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Glossary of Meteorological Terms (W)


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Wadi gauge
Same as river gauge or stream gauge.
Warning stage
The stage on a fixed river gauge at which it is necessary to begin issuing warnings or river forecasts if adequate precautionary measures are to be taken before flood stage is reached.
Dihydrogen oxide, molecular formula H2O.
Water balance
Balance of the water resources of a region, comparing precipitation and inflow with outflow, evaporation, and accumulation.
Water budget
See hydrologic accounting.
Water equivalent
The depth of water that would result from the melting of snow or ice, assuming measurement on a horizontal surface and no infiltration or evaporation.
Water-flow pyrheliometer
An absolute pyrheliometer, developed by C.G. Abbott, in which the radiation-sensing element is a blackened water-calorimeter.
Water-stage recorder
A device for obtaining a continuous record of stage at a point on a stream. The most common recorders consist of a float-actuated pen which traces a record on a clock driven chart.
Water table
The depth below which the ground is saturated with water. No water table exists if the ground water is confined by an overlying impermeable stratum, as in the case of artesian ground water.
Water year
Any twelve-month period, usually selected to begin and end during a relative dry season. Used a basis for processing streamflow and other hydrologic data. The period from October 1 to September 30 is widely used in the U.S.
The total area drained by a river and its tributaries. Same as river basin.
A unit of power equal to one joule per second or 107 ergs per second.
Wave pole
A device for measuring sea-surface waves. It consists of a weighted pole below which a disk is suspended at a depth sufficiently deep for the wave motion associated with deep-water waves to be negligible. The pole will then remain nearly as if anchored to the bottom, and wave height and period can be acertained by observing or recording the length of the pole that extends above the surface.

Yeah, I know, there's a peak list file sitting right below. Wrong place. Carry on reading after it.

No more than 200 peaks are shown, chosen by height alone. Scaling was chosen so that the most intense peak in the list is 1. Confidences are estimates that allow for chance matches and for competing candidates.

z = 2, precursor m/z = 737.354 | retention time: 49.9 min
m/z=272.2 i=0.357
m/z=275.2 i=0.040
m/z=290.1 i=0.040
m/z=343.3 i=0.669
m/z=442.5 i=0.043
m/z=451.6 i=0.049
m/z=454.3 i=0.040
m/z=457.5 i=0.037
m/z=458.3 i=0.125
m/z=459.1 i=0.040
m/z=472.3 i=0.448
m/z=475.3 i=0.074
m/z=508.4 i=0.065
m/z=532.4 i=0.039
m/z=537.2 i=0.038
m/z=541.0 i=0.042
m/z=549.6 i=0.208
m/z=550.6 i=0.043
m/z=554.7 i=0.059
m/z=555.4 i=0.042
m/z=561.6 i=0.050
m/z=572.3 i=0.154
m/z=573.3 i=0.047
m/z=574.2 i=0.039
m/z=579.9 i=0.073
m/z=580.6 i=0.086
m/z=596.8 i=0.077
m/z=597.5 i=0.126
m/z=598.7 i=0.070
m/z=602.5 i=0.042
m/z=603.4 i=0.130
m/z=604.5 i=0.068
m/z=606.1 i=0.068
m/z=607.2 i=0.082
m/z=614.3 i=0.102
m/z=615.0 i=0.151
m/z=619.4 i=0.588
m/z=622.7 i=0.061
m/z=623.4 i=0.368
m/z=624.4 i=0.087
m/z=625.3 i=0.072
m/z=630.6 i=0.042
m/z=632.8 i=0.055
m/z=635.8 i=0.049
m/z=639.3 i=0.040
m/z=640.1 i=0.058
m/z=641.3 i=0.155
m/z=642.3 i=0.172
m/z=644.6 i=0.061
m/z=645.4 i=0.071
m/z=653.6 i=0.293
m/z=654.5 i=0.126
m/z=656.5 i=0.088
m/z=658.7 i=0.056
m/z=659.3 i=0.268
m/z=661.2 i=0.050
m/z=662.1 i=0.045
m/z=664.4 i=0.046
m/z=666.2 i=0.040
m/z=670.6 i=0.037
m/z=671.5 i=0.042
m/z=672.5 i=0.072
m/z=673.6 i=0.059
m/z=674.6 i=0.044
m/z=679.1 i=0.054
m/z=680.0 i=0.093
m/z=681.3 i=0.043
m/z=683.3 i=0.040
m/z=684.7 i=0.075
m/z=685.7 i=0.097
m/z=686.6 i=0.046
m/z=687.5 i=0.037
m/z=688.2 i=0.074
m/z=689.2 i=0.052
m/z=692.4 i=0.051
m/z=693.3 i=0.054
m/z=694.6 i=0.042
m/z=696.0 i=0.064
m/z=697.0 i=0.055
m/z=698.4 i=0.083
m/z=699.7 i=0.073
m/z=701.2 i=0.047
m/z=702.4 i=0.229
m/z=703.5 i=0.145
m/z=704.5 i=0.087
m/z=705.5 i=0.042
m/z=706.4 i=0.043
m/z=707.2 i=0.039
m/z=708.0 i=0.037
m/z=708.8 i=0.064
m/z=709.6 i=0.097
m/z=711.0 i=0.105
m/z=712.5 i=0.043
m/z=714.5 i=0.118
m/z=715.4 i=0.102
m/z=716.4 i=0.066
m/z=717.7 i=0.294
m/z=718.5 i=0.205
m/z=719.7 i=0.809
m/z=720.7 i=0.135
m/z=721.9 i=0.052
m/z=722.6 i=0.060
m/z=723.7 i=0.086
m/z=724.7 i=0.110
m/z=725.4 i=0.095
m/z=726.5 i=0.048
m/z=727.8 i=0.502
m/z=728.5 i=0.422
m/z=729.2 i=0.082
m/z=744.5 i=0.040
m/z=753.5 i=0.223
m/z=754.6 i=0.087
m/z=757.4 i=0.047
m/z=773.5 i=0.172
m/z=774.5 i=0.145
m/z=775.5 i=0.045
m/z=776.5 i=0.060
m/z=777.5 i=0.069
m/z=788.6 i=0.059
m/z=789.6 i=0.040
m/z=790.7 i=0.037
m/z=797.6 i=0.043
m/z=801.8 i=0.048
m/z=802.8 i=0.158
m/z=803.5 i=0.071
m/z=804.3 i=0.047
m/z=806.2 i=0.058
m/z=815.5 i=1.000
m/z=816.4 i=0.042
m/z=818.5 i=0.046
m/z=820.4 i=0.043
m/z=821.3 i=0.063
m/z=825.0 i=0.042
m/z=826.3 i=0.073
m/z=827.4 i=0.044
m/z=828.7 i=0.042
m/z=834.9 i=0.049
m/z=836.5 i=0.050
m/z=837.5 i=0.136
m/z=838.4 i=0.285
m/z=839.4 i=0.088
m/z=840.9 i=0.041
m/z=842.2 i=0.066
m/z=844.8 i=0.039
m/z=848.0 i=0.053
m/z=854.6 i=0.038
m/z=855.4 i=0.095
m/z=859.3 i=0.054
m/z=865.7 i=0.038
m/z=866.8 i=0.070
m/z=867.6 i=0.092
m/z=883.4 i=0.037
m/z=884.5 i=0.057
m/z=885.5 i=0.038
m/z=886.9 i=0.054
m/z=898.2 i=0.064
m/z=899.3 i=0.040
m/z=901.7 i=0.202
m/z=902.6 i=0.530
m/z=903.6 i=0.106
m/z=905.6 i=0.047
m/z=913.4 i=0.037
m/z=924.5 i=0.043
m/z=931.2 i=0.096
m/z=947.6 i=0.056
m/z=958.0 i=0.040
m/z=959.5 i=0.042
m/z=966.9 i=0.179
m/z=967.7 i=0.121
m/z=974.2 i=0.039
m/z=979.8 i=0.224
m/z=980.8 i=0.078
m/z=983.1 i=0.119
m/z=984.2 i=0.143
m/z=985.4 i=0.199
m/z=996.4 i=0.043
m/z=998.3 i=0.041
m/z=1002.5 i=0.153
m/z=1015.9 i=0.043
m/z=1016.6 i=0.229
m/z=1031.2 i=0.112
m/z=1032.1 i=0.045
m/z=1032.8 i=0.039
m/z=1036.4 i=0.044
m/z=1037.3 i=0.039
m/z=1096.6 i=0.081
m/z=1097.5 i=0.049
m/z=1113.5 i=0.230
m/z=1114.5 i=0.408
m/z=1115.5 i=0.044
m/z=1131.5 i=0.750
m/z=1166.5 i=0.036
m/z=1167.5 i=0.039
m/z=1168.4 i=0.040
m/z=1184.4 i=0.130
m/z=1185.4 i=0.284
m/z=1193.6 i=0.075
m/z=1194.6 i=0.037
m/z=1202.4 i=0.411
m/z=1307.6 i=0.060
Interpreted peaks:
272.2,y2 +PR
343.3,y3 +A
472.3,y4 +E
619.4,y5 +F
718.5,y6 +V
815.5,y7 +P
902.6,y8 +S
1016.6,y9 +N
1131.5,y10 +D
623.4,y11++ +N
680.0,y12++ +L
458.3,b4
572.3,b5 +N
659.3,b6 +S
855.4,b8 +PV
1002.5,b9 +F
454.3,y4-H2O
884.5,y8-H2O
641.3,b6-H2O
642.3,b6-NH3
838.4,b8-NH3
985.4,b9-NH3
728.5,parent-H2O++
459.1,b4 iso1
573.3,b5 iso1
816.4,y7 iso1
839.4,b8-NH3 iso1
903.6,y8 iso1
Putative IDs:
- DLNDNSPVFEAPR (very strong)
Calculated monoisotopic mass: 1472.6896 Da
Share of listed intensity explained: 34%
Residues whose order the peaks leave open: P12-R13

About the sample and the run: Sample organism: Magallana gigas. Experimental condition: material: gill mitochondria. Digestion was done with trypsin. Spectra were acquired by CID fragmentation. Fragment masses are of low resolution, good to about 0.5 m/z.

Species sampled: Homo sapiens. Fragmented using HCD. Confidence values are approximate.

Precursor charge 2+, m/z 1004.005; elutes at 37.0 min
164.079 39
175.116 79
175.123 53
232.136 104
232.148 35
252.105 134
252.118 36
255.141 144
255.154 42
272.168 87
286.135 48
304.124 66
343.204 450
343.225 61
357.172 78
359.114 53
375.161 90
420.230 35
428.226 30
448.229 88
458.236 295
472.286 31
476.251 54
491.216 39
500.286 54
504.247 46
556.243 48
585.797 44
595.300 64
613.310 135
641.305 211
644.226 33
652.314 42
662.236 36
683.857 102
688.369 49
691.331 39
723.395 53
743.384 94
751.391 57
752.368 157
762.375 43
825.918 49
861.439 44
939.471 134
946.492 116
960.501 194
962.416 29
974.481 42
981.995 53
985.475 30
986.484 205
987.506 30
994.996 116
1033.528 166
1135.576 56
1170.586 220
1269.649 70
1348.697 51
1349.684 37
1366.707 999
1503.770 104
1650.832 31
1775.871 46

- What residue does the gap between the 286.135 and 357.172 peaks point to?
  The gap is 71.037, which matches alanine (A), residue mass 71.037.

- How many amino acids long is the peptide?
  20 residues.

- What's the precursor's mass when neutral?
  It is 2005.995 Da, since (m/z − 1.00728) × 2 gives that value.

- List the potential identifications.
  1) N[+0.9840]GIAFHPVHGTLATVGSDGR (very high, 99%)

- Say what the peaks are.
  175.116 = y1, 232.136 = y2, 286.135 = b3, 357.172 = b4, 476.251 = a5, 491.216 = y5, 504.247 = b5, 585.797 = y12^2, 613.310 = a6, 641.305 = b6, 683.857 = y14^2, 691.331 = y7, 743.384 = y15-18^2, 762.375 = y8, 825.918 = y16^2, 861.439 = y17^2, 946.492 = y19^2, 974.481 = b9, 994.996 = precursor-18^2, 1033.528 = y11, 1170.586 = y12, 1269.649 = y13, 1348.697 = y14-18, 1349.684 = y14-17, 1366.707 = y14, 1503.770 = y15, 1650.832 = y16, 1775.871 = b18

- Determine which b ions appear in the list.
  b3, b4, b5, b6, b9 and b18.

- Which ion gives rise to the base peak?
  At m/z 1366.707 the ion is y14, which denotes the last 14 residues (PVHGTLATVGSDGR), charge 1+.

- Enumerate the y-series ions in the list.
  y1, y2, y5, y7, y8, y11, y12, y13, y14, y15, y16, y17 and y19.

Wave recorder
An instrument for recording ocean waves. Most recorders are designed for recording wind waves, that is waves of periods up to about 25 seconds, but some are designed to record waves of longer periods such as tsunamis or tides.
Wave staff
Same as wave pole.
The state of the atmosphere, mainly with respect to its effects upon life and human activities. As distinguished from climate, weather consists of the short-term (minutes to months) variations of the atmosphere.
Weather glass
An old nautical term for mercury barometer.
Weather stick
Made of balsam fir or birch and attributed to northeast Native American tribes, the stick is said to rise indicating fair weather and to drop when inclement weather is approaching. The movement of the tip appears to track the relative humidity.
Weighing rain gauge
A precipitation gauge consisting of a receiver in the shape of a funnel which empties into a bucket mounted upon a weighing mechanism. The weight of the catch is recorded as inches of precipitation.
Weight barograph
A recording weight barometer.
Weight barometer
A mercury barometer which measures atmospheric pressure by weighing the mercury in the column or cistern.
Wet Bulb Globe Temperature (WBGT)
A measure of the heat stress in direct sunlight calculated from air temperature, humidity, wind, and solar radiation (radiant heat). It differs from the heat index which takes into consideration temperature and humidity and is calculated for shady areas.
Wet-bulb depression
Difference between the temperatures of the dry-bulb and the wet-bulb thermometers of a psychrometer.
Wet-bulb temperature
The lowest temperature that can be obtained on a wet-bulb thermometer in any given sample of air. Obtained by evaporation of water (or ice) from the muslin wick. Used in computing dew point and relative humidity.
Wet-bulb thermometer
A thermometer with a muslin-covered bulb which is moistened. Used to measure wet-bulb temperature.
Wet-bulb zero height (WBZ)
The height above ground level (in feet) where the wet-bulb temperature goes below 0°F.
White body